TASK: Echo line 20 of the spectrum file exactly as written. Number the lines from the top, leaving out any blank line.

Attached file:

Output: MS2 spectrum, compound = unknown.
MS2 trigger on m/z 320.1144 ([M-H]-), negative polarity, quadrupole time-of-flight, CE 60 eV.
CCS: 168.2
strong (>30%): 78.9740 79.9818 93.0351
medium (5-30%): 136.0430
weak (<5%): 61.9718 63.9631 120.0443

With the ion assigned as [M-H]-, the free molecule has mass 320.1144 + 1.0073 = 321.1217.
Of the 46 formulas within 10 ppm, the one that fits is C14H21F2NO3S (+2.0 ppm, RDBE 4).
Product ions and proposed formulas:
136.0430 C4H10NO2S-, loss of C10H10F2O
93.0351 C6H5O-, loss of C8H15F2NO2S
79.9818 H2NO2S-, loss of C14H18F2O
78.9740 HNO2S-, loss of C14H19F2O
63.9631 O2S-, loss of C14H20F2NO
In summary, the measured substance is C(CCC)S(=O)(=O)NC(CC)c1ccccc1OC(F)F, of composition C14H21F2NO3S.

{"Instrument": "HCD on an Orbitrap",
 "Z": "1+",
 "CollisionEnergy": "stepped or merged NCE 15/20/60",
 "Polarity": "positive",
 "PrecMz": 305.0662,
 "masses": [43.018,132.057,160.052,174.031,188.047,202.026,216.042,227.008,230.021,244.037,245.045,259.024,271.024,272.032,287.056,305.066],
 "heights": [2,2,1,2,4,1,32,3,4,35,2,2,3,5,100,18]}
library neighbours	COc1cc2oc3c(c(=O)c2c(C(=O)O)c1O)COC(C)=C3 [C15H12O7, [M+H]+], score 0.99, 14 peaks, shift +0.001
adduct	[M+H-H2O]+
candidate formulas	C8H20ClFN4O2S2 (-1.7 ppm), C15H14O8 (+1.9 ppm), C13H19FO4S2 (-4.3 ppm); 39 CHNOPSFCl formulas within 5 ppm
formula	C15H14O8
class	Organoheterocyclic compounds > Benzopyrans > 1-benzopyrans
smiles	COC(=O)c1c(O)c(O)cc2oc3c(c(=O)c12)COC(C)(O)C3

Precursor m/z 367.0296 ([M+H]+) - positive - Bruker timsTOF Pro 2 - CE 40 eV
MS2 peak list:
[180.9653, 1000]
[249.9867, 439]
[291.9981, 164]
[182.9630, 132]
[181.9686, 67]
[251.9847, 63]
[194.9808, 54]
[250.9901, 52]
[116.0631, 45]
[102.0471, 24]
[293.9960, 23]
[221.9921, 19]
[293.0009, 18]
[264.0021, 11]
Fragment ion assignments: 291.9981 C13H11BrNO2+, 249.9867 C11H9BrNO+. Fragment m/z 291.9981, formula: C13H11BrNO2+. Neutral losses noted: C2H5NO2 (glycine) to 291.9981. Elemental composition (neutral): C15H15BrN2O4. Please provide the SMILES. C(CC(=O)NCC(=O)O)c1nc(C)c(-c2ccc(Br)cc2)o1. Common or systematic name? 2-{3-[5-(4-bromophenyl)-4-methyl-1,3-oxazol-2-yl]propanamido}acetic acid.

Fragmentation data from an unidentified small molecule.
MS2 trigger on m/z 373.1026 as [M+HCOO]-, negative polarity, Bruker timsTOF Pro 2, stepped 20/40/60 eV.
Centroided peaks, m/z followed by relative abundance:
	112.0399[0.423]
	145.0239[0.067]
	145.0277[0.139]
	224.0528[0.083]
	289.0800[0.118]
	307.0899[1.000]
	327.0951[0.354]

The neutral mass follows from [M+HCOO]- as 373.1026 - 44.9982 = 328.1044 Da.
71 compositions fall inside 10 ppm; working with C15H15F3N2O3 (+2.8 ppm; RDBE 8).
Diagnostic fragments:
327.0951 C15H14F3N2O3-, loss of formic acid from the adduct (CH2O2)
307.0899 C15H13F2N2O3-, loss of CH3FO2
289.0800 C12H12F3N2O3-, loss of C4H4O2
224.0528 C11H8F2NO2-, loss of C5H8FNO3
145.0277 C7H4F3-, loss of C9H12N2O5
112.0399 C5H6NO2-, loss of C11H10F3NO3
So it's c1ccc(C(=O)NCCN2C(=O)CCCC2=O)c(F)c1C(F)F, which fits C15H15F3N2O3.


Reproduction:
 "PrecMz": 305.0662,